A recent terrorist attack in Mali has left at least 54 dead, and this number may rise as more bodies are identified. Security sources report that the attack involved at least three suicide bombers, who detonated explosives inside a military camp in Indelimane, in the north of the country. The Islamic State has claimed responsibility for this latest attack via their Amaq news agency, but evidence has not yet been provided to back this.
Saturday’s attack has been one of the deadliest to target members of the Malian military. It comes a month after two attacks near the border between Mali and Burkina Faso resulted in the death of at least 40 soldiers. Rather than targeting civilians, these most recent attacks in Mali have appeared to focus on military targets. In doing so, it appears that extremist groups operating within the region are trying to actively harm ongoing efforts to remove their presence. Commentators have noted that these attacks have a two-fold effect; the initial attack causes death and destruction, as is the case with most other forms of extremism, but a secondary goal is the diminishment of morale. Paul Melly, a consulting fellow at Chatham House’s Africa programme, told Al Jazeera, “Yesterday’s attack is only the latest in a series of brutal attacks that have often culminated in the massacre of any defeated garrison, attacks clearly aimed at destroying the morale of national armies in the Sahel.” Melley added that, “The answer cannot be security alone. Development and better public administration are key – but of course that is hard to provide when government personnel are at risk of targeted killing and it is not safe for development agencies to operate.”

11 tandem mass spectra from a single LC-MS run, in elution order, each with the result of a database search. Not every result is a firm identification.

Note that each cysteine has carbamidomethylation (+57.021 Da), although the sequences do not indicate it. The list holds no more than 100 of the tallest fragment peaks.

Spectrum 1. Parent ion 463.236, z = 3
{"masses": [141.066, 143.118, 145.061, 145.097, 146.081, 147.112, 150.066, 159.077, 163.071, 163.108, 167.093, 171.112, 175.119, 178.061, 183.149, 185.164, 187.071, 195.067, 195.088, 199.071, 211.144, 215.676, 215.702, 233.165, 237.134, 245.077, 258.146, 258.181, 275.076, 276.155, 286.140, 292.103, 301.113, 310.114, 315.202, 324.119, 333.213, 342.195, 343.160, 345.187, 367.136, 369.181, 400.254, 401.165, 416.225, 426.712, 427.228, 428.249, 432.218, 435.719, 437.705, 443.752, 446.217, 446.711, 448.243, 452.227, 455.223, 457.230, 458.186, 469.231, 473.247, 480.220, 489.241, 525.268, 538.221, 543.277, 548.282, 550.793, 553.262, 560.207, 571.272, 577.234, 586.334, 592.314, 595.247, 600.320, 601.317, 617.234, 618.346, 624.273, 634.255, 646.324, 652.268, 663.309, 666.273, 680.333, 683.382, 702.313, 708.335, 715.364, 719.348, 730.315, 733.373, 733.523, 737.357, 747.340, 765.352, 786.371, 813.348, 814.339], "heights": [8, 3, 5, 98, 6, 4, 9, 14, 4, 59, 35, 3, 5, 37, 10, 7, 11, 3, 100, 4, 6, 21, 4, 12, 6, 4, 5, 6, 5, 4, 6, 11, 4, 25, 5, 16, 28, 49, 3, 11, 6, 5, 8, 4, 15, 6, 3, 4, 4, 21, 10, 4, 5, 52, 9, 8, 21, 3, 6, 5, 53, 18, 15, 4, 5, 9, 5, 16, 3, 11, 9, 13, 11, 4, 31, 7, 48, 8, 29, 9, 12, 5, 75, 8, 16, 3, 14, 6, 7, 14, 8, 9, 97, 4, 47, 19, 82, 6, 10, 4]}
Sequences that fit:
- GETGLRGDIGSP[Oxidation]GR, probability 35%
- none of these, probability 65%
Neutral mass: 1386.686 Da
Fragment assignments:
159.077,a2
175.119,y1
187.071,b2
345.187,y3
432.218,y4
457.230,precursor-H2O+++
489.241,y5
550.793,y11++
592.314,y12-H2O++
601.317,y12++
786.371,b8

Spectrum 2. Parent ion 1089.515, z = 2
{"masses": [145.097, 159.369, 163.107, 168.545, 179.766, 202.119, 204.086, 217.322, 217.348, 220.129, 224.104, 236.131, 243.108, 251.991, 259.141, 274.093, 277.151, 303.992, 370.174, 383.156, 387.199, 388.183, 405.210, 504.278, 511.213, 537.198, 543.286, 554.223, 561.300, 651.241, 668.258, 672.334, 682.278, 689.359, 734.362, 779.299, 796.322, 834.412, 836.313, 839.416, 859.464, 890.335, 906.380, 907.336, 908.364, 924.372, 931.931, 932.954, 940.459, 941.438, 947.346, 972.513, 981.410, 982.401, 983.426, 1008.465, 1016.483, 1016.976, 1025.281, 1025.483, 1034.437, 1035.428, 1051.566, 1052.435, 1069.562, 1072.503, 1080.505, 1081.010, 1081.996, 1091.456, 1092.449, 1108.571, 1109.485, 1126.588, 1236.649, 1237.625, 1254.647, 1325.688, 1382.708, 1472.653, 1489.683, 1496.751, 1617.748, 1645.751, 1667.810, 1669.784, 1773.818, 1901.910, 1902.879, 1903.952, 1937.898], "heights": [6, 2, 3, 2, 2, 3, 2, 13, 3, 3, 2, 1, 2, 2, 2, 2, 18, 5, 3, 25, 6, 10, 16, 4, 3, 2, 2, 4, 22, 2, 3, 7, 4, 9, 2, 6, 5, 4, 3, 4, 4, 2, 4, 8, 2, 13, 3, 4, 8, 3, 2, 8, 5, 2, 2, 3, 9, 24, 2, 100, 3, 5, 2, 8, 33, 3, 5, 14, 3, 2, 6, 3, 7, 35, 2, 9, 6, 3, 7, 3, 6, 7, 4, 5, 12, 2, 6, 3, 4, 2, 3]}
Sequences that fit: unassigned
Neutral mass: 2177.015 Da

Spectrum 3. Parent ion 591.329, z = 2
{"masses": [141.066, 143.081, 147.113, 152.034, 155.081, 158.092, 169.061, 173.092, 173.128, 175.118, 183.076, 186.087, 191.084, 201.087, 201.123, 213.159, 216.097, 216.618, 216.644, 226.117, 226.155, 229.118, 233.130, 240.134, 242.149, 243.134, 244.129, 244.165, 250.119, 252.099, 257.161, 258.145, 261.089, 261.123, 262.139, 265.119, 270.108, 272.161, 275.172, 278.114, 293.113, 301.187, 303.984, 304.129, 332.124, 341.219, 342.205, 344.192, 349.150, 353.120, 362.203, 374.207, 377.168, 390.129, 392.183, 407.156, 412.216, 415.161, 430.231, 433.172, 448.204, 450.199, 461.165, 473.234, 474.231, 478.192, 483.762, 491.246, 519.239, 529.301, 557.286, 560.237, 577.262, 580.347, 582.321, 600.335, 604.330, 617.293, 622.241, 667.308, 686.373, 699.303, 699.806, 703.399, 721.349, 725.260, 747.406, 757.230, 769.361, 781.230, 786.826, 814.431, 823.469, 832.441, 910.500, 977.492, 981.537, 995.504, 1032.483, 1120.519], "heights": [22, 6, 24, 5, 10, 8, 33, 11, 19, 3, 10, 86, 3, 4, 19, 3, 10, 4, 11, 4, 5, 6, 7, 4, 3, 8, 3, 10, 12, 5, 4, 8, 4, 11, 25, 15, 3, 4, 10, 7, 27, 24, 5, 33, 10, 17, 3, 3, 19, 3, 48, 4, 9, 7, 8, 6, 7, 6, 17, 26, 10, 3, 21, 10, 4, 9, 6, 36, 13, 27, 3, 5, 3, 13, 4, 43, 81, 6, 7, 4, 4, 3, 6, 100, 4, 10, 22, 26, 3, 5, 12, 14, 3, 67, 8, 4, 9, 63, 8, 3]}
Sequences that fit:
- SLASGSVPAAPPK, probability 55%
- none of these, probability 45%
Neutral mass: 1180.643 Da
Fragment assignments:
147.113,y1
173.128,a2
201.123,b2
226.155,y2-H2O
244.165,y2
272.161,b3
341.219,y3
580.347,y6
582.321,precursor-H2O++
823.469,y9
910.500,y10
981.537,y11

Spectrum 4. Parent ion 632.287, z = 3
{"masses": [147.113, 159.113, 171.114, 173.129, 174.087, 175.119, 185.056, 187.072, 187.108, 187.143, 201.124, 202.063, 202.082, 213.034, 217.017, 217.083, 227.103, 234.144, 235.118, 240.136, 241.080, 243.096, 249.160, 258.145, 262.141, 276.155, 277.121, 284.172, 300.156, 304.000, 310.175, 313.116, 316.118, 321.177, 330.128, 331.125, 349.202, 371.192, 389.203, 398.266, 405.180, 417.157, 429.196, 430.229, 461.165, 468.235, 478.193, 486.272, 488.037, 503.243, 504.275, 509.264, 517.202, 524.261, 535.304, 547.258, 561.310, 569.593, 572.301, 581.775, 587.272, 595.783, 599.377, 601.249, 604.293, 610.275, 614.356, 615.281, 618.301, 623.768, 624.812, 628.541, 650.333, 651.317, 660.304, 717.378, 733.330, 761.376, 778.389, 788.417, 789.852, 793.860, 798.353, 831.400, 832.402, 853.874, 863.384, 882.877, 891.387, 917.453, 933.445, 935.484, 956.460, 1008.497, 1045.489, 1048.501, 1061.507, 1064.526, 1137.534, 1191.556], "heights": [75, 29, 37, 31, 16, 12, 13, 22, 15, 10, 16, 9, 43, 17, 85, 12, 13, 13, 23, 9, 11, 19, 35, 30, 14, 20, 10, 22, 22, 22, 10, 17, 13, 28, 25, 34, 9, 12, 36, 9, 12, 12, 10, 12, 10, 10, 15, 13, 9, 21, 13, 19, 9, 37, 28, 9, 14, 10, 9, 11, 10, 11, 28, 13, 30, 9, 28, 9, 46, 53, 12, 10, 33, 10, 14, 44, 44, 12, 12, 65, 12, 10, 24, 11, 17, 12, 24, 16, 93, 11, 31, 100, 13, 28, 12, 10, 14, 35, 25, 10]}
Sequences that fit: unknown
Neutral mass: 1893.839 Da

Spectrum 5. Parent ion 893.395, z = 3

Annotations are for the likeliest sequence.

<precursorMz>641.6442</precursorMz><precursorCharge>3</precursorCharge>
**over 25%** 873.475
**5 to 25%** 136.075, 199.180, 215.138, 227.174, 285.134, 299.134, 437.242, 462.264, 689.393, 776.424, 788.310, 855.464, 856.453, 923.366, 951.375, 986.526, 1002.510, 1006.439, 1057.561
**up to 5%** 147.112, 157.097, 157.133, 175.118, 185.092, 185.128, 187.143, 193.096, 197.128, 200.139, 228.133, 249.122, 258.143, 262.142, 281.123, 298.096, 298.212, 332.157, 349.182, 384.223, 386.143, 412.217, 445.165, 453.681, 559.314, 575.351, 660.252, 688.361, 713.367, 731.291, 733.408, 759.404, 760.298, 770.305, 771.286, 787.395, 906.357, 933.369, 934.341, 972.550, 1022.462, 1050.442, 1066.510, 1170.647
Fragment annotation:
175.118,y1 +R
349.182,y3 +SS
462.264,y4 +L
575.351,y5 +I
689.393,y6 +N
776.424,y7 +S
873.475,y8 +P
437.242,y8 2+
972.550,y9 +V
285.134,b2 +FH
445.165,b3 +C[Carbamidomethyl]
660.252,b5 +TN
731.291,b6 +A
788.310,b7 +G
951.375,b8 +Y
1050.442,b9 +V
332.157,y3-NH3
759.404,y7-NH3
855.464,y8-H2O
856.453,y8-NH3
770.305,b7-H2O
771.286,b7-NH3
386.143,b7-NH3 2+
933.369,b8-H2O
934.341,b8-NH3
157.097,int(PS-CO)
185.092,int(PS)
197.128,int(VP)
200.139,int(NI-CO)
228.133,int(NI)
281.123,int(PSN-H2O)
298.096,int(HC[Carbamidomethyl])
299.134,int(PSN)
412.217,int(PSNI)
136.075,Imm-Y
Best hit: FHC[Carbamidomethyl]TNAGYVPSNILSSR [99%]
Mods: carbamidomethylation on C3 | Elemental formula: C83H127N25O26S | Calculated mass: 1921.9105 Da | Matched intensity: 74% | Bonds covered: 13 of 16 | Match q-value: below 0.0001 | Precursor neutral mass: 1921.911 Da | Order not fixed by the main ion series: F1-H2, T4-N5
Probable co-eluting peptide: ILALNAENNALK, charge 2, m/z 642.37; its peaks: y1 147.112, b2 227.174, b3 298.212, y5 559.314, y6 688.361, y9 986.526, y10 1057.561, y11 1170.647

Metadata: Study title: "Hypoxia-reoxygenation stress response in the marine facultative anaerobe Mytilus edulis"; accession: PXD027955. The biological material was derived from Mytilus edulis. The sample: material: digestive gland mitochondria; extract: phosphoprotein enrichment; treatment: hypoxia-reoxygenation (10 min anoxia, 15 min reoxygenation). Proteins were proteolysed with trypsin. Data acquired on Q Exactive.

Extremist violence has been occurring in West Africa for some time. There are four distinct jihadist organizations operating in the area, each with links to either al-Qaeda or ISIS. Mali in particular has been hard-hit by the ongoing conflict. In 2012, northern Mali came under the control of fighters with al-Qaeda links, following a failed attempt by the Malian army to quell an uprising. While these fighters were forced out of the region thanks to a military campaign led by France, they maintain a strong presence. Violence has spilled across the border into neighbouring Burkina Faso and Niger, where existing inter-communal conflict has been exploited by extremist organizations. In 2014, a number of West African nations – Mauritania, Mali, Niger, Burkina Faso, and Chad – came together to form the G5 Sahel (G5S), aiming to combat terrorism in the region through a joint initiative. The recent attacks in the region are a massive blow for the initiative.
Saturday’s attack reflects the ongoing challenge of combatting extremism in a geographically-unique area of the world. Al Jazeera’s Mohammed Vall notes that there are “no real borders between the countries of the Sahel”, and this makes it difficult for security forces to exert control. At the same time, the attacks indicate that the death of ISIS leader Abu Bakr al-Baghdadi has so far had a minimal impact on international terrorist activity. While al-Baghdadi’s death has been celebrated as a victory in the global ‘War on Terror’, the decentralized nature of groups such as ISIS and al-Qaeda has meant that there now exist a number of affiliated, semi-autonomous groups. Of the four organizations which governments of the Sahel region must contend with, three are linked to al-Qaeda. The fourth, Boko Haram, has been associated with ISIS since 2015, and is responsible for some of the most deadly attacks in the region. In the coming months, it remains to be seen how effectively the G5 Sahel can respond to these groups, and whether further intervention from the global community is required to support the activities of local governments.